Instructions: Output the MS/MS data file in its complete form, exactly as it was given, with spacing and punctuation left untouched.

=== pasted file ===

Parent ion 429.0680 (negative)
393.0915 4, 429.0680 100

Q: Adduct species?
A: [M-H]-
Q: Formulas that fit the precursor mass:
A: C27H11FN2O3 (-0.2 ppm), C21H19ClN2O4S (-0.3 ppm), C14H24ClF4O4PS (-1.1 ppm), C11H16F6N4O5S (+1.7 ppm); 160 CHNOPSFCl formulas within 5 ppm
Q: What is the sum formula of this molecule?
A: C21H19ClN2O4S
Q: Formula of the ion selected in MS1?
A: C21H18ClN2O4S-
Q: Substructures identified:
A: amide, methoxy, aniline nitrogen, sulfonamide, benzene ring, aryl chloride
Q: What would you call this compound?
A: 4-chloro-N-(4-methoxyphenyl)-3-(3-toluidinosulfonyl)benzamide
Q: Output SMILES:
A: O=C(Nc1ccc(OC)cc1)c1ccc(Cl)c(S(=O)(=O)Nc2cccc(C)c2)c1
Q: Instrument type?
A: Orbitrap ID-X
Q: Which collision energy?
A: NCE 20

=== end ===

Parent ion 429.0680 (negative)
393.0915 4, 429.0680 100

Q: Adduct species?
A: [M-H]-
Q: Formulas that fit the precursor mass:
A: C27H11FN2O3 (-0.2 ppm), C21H19ClN2O4S (-0.3 ppm), C14H24ClF4O4PS (-1.1 ppm), C11H16F6N4O5S (+1.7 ppm); 160 CHNOPSFCl formulas within 5 ppm
Q: What is the sum formula of this molecule?
A: C21H19ClN2O4S
Q: Formula of the ion selected in MS1?
A: C21H18ClN2O4S-
Q: Substructures identified:
A: amide, methoxy, aniline nitrogen, sulfonamide, benzene ring, aryl chloride
Q: What would you call this compound?
A: 4-chloro-N-(4-methoxyphenyl)-3-(3-toluidinosulfonyl)benzamide
Q: Output SMILES:
A: O=C(Nc1ccc(OC)cc1)c1ccc(Cl)c(S(=O)(=O)Nc2cccc(C)c2)c1
Q: Instrument type?
A: Orbitrap ID-X
Q: Which collision energy?
A: NCE 20